This was the inaugural year for the White Moun…

Into the Interior

Well, I made it to Fairbanks. It's a beautiful first day of spring, sunny and warm - 33 degrees. Downright tropical in this part of the world. I haven't been to this region of Alaska in nearly seven years; I'm actually surprised how much of it feels familiar to me. We had a great trip up, traveling overland - the only way to travel. We took the ferry to Skagway and chugged up White Pass in my friend Bjorn's old Subaru (crossing our fingers the entire way). We visited friends in Whitehorse and continued north on the Alaska Highway to Kluane Lake, where we geared up for an overnight "ski" trip (I was on snowshoes) in the frigid mountains of the Yukon.

We started up Sheep Mountain on the grade of an old mining road. The surface was knee-to-thigh deep sugar snow with occasional - and often completely invisible until you punched through and twisted a knee - thin-frozen crust. It felt like wading through a bottomless bucket of sand. Strenuous and slow going. Bjorn …

Auspicious beginning

I admit I crawled back into bed after my alarm went off at 8 a.m. I do this a lot of mornings. It's a bad habit — a manifestation of my general mood during the past several weeks. Ugh. Morning. Why bother?

I forgot that I had specifically set the alarm today so I could finish packing. My friend showed up at my house at 9:45 to load my stuff in his car. "Um, did I wake you up?" he asked.

"I fell back asleep," I mumbled. I rubbed my face until the world finally came into focus. I blinked rapidly as my eyes and mouth jolted wide open.
"It's, it's so blue out," I stammered as I stared up at the sky. "Where did the three-week storm go?"

"It's a sunny day," Bjorn grinned. "An auspicious beginning to our trip."

I darted around my room, gathering up a huge assortment of gear. First we crammed Pugsley in the hatchback, along with all of the bike's winter gear. Then went in my big backpack, stuffed with my 40-below slee…

Pugsley's Sunday best

So, happiness, home, taking big leaps into the unknown ... Now, let's move on to more important things, like bicycles!

This coming Sunday is the White Mountains 100. I've been so focused on life in general that this reality just slammed into me, hard. When I first started talking to friends and family about the Anchorage move, I assured them (and myself) that I was going to drop out of the White Mountains 100. It was too much to deal with, at exactly the wrong time. But as I really started to work out the logistics, I realized that I could pull off this race for fairly low expense, and because of that, I'd probably always regret it if I didn't at least try.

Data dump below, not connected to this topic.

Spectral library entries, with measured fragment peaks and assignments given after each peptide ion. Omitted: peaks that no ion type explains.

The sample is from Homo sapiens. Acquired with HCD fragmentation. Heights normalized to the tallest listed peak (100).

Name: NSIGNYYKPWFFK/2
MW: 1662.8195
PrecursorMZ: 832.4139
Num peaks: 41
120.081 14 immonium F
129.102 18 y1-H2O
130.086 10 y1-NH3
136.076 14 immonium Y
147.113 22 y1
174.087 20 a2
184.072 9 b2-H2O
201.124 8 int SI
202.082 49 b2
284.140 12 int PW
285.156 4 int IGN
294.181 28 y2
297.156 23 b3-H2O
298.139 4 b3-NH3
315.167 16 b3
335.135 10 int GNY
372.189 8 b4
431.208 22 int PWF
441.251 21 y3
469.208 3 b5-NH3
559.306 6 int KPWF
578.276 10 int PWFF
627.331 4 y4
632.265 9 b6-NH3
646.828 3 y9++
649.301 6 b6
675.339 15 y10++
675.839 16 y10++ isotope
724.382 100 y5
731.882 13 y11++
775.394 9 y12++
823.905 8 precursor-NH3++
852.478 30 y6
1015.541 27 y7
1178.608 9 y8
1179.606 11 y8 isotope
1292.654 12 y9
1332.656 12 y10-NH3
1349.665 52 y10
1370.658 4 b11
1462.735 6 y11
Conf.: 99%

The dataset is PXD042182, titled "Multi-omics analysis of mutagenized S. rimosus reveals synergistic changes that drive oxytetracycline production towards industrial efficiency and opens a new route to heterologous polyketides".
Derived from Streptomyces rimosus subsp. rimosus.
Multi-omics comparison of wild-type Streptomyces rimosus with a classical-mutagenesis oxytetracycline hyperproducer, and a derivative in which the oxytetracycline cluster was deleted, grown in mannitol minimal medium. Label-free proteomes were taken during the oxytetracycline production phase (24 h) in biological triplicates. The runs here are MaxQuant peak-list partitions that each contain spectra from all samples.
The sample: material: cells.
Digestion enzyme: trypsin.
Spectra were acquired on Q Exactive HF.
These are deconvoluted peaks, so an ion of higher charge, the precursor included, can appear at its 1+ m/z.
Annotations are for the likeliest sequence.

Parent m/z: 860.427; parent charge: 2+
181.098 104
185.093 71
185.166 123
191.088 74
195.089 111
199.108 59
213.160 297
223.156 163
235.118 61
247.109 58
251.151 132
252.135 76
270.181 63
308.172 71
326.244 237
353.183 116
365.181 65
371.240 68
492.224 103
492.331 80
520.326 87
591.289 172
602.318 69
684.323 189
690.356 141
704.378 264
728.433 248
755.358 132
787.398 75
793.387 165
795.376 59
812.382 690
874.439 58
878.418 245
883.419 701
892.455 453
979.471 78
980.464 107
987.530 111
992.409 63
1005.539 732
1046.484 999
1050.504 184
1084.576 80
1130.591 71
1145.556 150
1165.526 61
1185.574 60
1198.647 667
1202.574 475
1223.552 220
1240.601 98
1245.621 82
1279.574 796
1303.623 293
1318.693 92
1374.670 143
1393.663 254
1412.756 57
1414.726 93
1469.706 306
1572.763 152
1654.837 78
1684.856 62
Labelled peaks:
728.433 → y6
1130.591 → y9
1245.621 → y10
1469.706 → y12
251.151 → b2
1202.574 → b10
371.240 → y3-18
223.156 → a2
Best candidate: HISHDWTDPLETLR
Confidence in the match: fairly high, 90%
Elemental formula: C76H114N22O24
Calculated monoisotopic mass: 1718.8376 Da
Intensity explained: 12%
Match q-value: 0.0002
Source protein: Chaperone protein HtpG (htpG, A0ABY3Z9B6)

The White Mountains 100 is a 100-mile snow trail race in the Interior, near Fairbanks. The fact that it begins the day after the spring equinox doesn't really mean a whole lot in that part of the world. It's still stark winter and temperatures can drop to 40 below. So far, weather reports call for temperatures…

Leave the city, part 3

It broke my heart to know you waited
I had so many things to do
It's true as far as a lot of stuff
You could have had a little better luck
But with you, I'm not givin' up
Tonight I'm not givin' up
— Magnolia Electric Co. "Leave the City"

It's one of the great cliches in life coaching — if you had a million dollars, what would you do? It's the kind of question people usually laugh off, but if you are stalled out and genuinely unhappy about your situation, I think it's an important one. The answer has always been very easy for me — I would live in a place where I had access to a lot of different adventures — good singletrack, long open roads, mountains and extensive winter trails. This place would have a community of like-minded souls — snow bikers, endurance athletes and mountaineers — that I could look to and learn things from. It would preferably be a small town, but I could stomach a mid-sized city. If you think this sounds like Salt Lake City, y…

Leave the city, part 2

Half my life spent on a highway
Half my life I didn’t choose
And I have seen the North Star
Shining in the freight yard
And I knew it was a hard time that he'd come through
It’s made him thankful for the blues.
— Magnolia Electric Co., "Leave the City"

The abstract notion of going home begin to take shape as I drove north. It was a strange feeling to leave Salt Lake City, the place that had always been my home, and return to a city where I had no house, no family, no real belongings besides a few boxes, stuffed in the corner of a storage unit, whose contents I had long since forgotten. I was leaving behind all the good things that happened during the summer and going home to my disappointing history and personal failures and 9.85 total miles of singletrack bike trails.

Even though I had many reasons to love Juneau, these realities weighed heavily on me as I approached White Pass and the British Columbia/Alaska border. I was 20 miles from the ferry that would take me away from t…

Leave the city